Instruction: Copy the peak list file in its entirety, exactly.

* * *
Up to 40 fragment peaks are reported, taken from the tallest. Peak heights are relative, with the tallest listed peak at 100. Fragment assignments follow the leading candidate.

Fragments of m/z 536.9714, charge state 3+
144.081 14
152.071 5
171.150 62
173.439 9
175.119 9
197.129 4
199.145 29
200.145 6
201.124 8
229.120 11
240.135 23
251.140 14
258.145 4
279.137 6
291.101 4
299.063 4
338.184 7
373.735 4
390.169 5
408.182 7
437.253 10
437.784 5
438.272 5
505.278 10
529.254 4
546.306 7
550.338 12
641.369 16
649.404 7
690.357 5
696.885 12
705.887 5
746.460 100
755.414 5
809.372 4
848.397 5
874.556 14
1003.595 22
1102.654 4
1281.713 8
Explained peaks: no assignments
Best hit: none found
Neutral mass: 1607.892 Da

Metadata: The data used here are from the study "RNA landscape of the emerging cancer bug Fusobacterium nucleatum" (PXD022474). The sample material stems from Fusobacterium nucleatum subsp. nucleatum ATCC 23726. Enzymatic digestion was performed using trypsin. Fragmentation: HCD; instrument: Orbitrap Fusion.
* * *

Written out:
Up to 40 fragment peaks are reported, taken from the tallest. Peak heights are relative, with the tallest listed peak at 100. Fragment assignments follow the leading candidate.

Fragments of m/z 536.9714, charge state 3+
144.081 14
152.071 5
171.150 62
173.439 9
175.119 9
197.129 4
199.145 29
200.145 6
201.124 8
229.120 11
240.135 23
251.140 14
258.145 4
279.137 6
291.101 4
299.063 4
338.184 7
373.735 4
390.169 5
408.182 7
437.253 10
437.784 5
438.272 5
505.278 10
529.254 4
546.306 7
550.338 12
641.369 16
649.404 7
690.357 5
696.885 12
705.887 5
746.460 100
755.414 5
809.372 4
848.397 5
874.556 14
1003.595 22
1102.654 4
1281.713 8
Explained peaks: no assignments
Best hit: none found
Neutral mass: 1607.892 Da

Metadata: The data used here are from the study "RNA landscape of the emerging cancer bug Fusobacterium nucleatum" (PXD022474). The sample material stems from Fusobacterium nucleatum subsp. nucleatum ATCC 23726. Enzymatic digestion was performed using trypsin. Fragmentation: HCD; instrument: Orbitrap Fusion.